“Uncle Mort” and Knockers

July 16, 1914

Man Who Runs Down His Town Is No Good

Are Shirt Tails Good?

Said To Be Going the Way of Some Other Useless Things in Man’s Attire and Customs

I delight in telling what I think — I shall go on just as before, seeing whatever I can, and telling what I see. - Emerson

I like the way to editor of the Emmittsburg Chronicle hands out one to the man who runs down his home town. Read: “Every time a man ‘runs down’ the community in which he lives he discounts his own reputation; for the inference to be drawn from his disparaging remarks in that he, himself, has not the energy, the stamina or the qualifications necessary to make him successful in another community which he deems better than his own. It is always the leaner, the hanger-on, the public pensioner, the idler, the unresourceful man who has the perennial complaint to hand out about his town. He is self-condemned; he has furnished the best proof that he is not a success and that he has not within him any of the requisites leading to success in any surroundings in which he may be placed.”

Every word of the foregoing is true. Almost every community has a slang-whanger who runs down his town — befouls his own nest, so to speak. Here in Sykesville almost a year ago the knockers were induced to bury their hammers, but, like the dog who buries a dirty bone and then goes back and digs it up to get a “choice” morsel, there is one of the ilk here and there who goes and digs up his hammer and begins his knocking. Thank goodness there are not many of them in these parts. They do not thrive very well in progressive towns, where the citizens are striving to make the town better and more attractive. They are undesirable citizens and are usually found hanging around the barroom. They are no good themselves and can see no good in others. Smoke ‘em out.

“What good is a shirt tail?” This question has been boldly asked by the maker of a new kind of shirt in an advertisement of his garment. Needless to say he proposes to do without his time honored appendage in the shirt which he is putting on the market. Thus we have before our eyes an illustration of how evolution works — in the physical structure of man as well as in his clothes and customs.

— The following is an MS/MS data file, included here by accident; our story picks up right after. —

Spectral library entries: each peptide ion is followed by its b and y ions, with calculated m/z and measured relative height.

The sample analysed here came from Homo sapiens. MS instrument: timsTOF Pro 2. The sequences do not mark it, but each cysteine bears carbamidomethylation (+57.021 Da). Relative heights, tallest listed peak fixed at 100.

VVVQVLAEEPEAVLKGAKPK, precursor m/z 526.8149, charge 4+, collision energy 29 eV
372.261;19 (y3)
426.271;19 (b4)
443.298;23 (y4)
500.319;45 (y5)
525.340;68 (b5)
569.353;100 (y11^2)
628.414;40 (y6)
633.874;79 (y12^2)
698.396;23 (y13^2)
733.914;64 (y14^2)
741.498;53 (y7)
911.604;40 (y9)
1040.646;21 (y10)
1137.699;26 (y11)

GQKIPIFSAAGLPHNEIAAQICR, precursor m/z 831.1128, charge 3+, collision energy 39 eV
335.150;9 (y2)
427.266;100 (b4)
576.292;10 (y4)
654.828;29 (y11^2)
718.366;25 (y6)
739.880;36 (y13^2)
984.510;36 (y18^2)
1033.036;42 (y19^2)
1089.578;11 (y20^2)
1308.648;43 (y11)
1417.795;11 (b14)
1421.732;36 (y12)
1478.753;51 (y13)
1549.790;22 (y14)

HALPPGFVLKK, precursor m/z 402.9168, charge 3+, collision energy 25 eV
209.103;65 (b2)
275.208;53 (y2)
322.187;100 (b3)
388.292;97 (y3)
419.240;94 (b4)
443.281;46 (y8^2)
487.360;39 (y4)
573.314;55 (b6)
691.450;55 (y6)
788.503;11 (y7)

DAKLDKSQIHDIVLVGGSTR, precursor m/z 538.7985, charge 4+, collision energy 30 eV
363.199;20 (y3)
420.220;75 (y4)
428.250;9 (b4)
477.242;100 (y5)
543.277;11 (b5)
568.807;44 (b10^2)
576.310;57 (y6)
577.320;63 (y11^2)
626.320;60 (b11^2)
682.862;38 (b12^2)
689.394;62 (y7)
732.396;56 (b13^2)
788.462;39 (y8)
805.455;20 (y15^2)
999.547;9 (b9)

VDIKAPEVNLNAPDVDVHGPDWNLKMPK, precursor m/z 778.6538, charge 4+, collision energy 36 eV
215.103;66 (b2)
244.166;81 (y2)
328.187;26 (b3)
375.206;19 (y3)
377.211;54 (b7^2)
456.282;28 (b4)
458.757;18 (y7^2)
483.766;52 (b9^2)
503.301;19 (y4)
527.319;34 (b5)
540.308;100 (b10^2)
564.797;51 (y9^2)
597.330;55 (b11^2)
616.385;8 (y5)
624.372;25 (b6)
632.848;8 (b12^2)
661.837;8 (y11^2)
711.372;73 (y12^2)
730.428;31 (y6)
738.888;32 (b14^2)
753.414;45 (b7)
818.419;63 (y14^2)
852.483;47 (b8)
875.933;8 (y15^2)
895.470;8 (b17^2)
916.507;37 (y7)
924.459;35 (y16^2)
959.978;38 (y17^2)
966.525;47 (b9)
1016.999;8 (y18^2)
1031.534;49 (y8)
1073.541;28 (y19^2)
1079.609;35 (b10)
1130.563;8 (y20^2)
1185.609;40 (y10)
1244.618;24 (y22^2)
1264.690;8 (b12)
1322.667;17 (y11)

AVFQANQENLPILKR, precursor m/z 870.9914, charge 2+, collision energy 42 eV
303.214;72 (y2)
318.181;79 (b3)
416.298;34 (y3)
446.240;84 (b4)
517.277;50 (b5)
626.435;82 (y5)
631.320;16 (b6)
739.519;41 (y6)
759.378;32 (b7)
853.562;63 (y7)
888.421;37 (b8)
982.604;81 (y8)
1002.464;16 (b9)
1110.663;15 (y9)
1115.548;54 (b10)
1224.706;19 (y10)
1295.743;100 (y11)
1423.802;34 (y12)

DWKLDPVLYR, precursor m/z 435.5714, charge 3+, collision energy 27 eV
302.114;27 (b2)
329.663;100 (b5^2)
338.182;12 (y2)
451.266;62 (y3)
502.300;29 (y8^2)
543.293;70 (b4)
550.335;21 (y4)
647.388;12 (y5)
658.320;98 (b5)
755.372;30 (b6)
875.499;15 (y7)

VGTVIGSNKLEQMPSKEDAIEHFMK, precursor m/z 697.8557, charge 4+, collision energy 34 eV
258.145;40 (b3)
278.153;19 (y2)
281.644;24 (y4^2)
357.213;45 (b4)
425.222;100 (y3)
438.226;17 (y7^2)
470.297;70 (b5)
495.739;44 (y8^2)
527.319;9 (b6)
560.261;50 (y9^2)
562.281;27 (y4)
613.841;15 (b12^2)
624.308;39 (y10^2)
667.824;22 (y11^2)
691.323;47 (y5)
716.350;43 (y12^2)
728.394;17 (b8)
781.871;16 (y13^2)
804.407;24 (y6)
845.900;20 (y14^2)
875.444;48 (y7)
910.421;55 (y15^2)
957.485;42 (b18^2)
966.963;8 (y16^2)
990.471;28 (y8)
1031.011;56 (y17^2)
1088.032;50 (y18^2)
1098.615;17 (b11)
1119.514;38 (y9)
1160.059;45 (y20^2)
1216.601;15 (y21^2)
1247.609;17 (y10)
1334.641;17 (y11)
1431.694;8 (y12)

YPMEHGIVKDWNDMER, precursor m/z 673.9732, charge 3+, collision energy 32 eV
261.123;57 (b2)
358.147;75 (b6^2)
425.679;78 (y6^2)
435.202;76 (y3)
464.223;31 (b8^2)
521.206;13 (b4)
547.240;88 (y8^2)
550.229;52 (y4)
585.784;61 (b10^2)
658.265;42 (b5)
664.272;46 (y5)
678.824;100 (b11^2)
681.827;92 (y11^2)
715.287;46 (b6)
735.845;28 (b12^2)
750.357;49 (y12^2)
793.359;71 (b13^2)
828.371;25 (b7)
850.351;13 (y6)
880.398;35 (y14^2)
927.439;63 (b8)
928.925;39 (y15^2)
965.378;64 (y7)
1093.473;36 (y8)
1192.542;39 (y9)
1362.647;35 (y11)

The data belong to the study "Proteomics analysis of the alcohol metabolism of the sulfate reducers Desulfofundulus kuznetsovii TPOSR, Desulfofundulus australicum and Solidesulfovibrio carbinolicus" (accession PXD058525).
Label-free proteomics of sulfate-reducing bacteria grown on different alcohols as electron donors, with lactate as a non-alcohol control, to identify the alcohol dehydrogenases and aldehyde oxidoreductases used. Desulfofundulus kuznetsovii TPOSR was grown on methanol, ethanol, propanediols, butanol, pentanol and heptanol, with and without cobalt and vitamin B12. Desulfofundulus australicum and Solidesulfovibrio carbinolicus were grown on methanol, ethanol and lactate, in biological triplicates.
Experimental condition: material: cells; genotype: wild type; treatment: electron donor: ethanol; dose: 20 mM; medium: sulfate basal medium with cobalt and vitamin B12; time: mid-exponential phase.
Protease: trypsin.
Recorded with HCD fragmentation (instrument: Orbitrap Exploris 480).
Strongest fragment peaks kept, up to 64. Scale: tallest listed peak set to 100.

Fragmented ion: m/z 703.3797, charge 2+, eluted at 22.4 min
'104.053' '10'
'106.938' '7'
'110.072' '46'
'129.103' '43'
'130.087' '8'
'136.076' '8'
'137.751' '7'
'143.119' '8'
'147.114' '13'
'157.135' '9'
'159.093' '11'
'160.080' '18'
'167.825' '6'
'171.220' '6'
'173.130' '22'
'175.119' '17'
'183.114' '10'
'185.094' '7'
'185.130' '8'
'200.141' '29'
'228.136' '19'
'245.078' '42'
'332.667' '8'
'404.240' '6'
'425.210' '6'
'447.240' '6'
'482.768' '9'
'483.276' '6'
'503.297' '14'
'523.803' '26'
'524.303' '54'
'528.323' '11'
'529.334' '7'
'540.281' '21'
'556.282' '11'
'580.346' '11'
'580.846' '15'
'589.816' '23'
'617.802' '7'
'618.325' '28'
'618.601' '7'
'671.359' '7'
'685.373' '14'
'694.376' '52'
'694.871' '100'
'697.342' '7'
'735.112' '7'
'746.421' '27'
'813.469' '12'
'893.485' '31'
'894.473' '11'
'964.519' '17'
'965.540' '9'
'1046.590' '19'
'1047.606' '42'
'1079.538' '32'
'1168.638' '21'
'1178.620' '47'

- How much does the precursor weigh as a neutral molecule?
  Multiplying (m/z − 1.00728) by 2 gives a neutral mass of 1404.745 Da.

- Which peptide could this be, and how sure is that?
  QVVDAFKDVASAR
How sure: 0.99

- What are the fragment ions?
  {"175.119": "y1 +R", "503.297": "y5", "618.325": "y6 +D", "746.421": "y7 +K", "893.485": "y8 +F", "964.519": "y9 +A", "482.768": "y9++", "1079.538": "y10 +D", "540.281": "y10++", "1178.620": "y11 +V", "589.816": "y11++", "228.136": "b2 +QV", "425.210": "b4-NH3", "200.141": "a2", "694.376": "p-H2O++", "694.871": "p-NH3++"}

“What good are claws?” he first asked himself and his tamed companions many years ago, and so the fashion of keeping the nails trimmed started. Of course, the men did not foresee at that time the development of this custom to such a degree that charming young women would go in business as manicurists, but even if they had there is nothing to indicate that this would have discouraged them from starting the reform.

Then many years later, some deep, original thinker, smote his thigh and inquired of the world at large: “What good are whiskers?” And many answered as he hoped they would, and the foundation of the market for safety razors was laid. It is within the memory of most of us that the query “What good is the appendix?” has at least gained respectful volume and already the number of those who are pityingly gazing at their appendix-burdened brothers and sisters is legion.

The bald-headed man, too, after trying all the hair restorers that he every heard of, is prone to ask boldly, “What good is hair?” And is really able to make out a pretty good case for himself as an exponent of evolution. So it has been with many others of our physical accouterments, some of them lost so many centuries ago that we have no record of ever having possessed them. And always the all important preliminary question has been, “What good is it?” — the Slogan of Evolution.

I have heretofore urged fathers to get closer to their boys, to make chums of them, to go with them on their trolley rides and other pleasure jaunts, to sympathize in their boyish troubles, to advise with them in their love affairs, to counsel them and always hold their confidence. You can never tell how much it may mean to the boy. When you get out of touch with your boy he will get away from you very quickly and then it is too late for you to call him back. If he turns out badly you see how you might have saved him. Right along this line comes a splendid address delivered in a Binghamton, N. Y. church the other night by Dr. J. Aspinall McCung, the New York eugenic expert. He urged all fathers to confide in their sons and declared that the greatest tragedy is boys without such a confidant.

In this connection the Doctor said:

“The greatest tragedy today is that boys of 12, 14, and 16 are growing up into manhood without a confidant to whom they can go in regard to the one greatest developing force of life. You can talk to your boys of their play, of their studies, of their business prospects; but of the great issue that more than any other will make or mar the life you love better than your own — your lips are sealed, your tongues are tied, your hearts are dumb — while your boys drift on the rocks — to disease and disaster and death.”

Girls of a marriageable age do not like to tell how old they are, but you can find out by following the subjoined instructions, the young lady doing the figuring. Its an old one but good: Tell her to put down the number of the month in which she was born, then to multiply it by 2, then to add 5, then to multiply it by 50 then to add her age, then to subtract 365, then to add 115, then tell her to tell you the amount she has left. The two figures on the right will tell you her age, and the remainder the month of her birth. For example: The amount 822; she is 22 years old and was born in the eighth month (August). Try it.

UNCLE MORTIMER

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